Avoid 5 common expense reimbursement mistakes


5 Common Expense Reimbursement Mistakes Businesses Make and How to Avoid Them

Get ahead of costly reimbursement mistakes to save time, effort, and money.

In today’s dynamic work environment, where organizations strive for efficiency and employee satisfaction, managing expense reimbursements is paramount. By streamlining their system for reimbursement, companies not only foster a culture of trust and transparency, but also empower their workforce to focus on what truly matters.

The range of expenses eligible for reimbursement varies depending on company policies and industry standards, but most commonly, these include:

  • Travel and lodging accommodations for business trips
  • Gas and mileage reimbursement for employees often on the road
  • Business tools and supplies
  • Education and professional development costs

While the idea of employee expense reimbursement is simple—they pay out-of-pocket, the business pays them back—companies often make mistakes that can lead to inefficiencies, misunderstandings, and even legal issues. So, let’s dive into five common expense reimbursement mistakes businesses make and tips on how you can avoid them.

  1. Your business lacks a clear expense reimbursement policy and process

  2. Without clear guidelines, employees may struggle to understand what expenses are reimbursable and how to submit them. To avoid this, create a comprehensive expense reimbursement policy that clearly outlines:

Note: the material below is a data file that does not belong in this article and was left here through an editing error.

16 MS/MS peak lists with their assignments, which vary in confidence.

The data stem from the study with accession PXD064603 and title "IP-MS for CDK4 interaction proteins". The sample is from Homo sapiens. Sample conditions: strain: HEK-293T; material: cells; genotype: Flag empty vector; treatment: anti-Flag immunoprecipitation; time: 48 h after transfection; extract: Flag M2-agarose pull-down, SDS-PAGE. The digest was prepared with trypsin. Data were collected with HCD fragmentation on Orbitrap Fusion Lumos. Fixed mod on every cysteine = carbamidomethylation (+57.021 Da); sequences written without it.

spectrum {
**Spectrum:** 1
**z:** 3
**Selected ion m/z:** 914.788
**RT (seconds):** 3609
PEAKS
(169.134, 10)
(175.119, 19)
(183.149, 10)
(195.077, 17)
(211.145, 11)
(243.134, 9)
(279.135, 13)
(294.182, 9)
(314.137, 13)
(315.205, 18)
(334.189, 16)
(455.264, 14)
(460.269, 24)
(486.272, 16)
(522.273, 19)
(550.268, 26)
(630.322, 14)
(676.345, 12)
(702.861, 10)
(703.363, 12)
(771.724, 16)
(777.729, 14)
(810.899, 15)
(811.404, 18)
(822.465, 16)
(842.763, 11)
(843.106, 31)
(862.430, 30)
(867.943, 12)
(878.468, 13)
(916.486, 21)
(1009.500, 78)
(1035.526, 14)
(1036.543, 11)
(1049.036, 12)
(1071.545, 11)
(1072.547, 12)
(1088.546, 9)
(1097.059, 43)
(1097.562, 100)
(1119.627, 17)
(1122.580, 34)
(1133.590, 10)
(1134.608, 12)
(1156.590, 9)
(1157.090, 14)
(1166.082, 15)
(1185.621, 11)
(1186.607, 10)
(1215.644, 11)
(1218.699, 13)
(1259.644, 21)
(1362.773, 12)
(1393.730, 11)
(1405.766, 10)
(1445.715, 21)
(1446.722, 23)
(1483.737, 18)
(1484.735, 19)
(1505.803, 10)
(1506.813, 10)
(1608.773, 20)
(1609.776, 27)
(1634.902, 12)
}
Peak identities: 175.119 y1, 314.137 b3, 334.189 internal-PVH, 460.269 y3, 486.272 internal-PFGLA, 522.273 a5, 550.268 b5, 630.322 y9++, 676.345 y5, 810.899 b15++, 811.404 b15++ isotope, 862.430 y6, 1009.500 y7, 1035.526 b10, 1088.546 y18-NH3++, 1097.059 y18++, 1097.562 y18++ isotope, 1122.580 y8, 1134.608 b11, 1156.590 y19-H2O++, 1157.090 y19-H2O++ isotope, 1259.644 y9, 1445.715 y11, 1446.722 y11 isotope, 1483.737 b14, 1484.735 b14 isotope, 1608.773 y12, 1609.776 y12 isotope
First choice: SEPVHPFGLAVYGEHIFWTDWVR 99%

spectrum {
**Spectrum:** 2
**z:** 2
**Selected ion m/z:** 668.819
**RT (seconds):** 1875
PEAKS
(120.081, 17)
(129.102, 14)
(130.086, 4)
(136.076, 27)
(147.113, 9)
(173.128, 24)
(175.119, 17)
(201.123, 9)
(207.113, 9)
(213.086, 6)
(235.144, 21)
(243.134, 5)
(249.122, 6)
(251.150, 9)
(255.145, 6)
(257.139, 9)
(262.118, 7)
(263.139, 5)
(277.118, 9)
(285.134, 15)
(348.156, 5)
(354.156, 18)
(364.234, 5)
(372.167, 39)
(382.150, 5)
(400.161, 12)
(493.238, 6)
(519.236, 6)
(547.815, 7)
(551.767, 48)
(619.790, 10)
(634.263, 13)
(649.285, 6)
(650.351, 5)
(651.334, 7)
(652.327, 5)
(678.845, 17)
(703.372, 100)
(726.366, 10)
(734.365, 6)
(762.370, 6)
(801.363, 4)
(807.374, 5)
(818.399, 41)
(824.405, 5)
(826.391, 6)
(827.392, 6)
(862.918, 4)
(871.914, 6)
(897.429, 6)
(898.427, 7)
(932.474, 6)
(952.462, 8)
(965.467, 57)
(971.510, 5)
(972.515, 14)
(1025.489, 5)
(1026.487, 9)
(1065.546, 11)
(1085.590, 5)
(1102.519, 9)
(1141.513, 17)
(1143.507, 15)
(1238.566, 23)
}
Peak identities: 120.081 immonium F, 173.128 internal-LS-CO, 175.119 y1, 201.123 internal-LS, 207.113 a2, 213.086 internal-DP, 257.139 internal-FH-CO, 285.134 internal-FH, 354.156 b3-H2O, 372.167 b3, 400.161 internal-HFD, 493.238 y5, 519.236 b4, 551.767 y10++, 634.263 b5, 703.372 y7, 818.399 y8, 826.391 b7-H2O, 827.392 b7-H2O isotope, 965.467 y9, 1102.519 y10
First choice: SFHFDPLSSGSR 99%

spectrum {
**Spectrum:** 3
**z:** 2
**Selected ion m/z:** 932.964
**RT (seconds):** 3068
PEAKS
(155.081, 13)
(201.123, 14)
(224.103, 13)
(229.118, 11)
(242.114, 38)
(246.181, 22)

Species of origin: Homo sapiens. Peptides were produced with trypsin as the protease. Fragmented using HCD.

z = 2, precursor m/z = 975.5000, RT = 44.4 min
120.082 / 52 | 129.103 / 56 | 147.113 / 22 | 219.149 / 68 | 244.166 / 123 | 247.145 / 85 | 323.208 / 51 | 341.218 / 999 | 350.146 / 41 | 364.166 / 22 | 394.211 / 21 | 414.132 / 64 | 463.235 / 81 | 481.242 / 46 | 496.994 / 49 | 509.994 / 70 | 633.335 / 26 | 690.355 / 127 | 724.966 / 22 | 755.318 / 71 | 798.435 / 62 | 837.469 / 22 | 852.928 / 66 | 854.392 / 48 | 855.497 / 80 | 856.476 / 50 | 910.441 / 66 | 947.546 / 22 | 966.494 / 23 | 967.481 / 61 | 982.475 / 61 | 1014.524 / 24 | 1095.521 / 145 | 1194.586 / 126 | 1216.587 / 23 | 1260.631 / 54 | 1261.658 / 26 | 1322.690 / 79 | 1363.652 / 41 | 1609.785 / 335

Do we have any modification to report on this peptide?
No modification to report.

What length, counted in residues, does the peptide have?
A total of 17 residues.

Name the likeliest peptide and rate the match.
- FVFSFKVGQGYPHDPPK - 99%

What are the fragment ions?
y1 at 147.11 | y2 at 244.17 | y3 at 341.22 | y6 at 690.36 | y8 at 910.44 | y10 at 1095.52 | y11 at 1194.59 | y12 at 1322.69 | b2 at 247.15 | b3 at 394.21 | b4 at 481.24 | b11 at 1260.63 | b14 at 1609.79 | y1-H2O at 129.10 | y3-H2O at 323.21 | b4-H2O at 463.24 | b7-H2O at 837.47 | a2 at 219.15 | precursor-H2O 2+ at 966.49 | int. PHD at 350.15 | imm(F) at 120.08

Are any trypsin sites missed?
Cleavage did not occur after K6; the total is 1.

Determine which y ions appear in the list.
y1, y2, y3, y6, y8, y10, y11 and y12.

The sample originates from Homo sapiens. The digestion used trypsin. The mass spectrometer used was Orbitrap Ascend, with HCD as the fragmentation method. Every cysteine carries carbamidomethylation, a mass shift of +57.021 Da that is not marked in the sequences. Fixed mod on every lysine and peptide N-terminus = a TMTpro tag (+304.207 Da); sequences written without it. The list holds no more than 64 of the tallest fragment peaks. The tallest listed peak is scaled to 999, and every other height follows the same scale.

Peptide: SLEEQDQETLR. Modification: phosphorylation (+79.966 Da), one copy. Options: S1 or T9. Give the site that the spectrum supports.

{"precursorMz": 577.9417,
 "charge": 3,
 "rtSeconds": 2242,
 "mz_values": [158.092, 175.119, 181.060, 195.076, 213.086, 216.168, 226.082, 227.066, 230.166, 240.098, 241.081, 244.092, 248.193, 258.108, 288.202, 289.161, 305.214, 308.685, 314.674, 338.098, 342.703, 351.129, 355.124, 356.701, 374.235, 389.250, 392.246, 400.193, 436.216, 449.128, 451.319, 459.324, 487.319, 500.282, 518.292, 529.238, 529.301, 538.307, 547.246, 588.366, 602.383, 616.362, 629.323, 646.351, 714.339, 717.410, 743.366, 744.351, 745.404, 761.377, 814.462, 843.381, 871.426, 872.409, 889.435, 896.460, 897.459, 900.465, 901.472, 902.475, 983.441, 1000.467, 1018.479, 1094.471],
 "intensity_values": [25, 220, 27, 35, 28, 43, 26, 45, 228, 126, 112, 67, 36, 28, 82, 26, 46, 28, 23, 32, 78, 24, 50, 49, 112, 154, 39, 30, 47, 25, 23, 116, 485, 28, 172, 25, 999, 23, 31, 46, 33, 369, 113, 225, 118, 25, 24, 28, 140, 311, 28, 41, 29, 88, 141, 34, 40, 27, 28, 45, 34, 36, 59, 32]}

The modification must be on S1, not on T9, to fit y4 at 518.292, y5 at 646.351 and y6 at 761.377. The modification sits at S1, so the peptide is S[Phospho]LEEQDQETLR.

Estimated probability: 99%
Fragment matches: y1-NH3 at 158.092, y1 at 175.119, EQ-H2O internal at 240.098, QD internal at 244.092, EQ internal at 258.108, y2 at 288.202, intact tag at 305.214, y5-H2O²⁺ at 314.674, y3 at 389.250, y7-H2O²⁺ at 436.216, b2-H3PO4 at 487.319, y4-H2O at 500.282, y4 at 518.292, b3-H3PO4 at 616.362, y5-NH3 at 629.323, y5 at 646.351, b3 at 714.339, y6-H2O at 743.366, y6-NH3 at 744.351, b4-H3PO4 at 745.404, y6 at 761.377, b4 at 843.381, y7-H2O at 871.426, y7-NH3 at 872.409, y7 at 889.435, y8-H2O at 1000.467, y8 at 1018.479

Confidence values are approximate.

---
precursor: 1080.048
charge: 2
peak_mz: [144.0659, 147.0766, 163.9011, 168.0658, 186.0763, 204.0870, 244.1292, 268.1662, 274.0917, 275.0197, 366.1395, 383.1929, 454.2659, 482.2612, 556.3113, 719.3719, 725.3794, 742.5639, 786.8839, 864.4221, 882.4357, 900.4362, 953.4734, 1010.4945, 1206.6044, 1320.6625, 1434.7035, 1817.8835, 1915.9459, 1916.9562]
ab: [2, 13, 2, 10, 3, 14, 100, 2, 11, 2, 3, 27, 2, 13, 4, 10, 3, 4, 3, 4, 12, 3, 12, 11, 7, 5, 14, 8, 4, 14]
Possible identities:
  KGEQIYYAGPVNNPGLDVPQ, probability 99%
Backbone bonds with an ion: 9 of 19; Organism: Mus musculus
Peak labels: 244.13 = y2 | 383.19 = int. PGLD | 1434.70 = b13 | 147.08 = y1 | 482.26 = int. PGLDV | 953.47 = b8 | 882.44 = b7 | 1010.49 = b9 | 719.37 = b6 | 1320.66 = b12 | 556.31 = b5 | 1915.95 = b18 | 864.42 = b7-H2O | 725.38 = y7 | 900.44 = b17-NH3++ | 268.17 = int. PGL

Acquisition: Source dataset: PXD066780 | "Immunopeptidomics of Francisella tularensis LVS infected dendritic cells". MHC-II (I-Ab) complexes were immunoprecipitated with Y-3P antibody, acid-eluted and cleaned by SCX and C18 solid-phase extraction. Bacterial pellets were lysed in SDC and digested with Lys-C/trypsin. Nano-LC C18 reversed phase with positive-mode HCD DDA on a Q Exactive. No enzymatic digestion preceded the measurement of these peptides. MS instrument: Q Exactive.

1. Eligible expenses
    2. Spending limits
    3. Reimbursement request submission deadlines
    4. Documentation requirements for reimbursement i.e. receipts, screenshots, bank statements, etc
    5. The employee(s) managing reimbursements

    Your policy should be readily available and regularly communicated to employees to ensure everyone is on the same page. Also, in case your employees run into complications or reimbursement-related questions, make sure it’s clear who they can direct their concerns to.

  3. You neglect or are uncertain about legal or tax regulations for expense reimbursements

  4. Neglecting tax regulations and legal standards regarding expense reimbursements can have serious consequences for the business.

    Under the Federal Labor Standards Act (FLSA), any work-related expense incurred by an employee that would bring the employee’s pay below the minimum wage (or cut into overtime pay) must be reimbursed. Beyond that, compliance standards in the U.S. vary state-by-state.

    Additionally, tax regulations set by the IRS and how your business reports reimbursements depend on whether you have an accountable or a non-accountable plan in place.

    In an accountable plan, employees must provide detailed documentation of expenses and substantiate them in a reasonable timeframe to receive reimbursement. They must also return any amounts in excess of substantiated expense. The reimbursed amounts are not considered taxable income for the employees.

    On the other hand, non-accountable plans do not require detailed reporting, but the reimbursed amounts are treated as taxable income for the employees. Accountable plans promote transparency and ensure that expenses are incurred for business purposes, while non-accountable plans provide simpler processes but come with tax implications.

    It’s critical that your business stays up to date on tax laws and regulations to ensure compliance and avoid penalties or unnecessary audits. Seek guidance from accounting or tax professionals to understand the specific requirements for employee reimbursements in your jurisdiction.

  5. Your employees are losing money on business expenses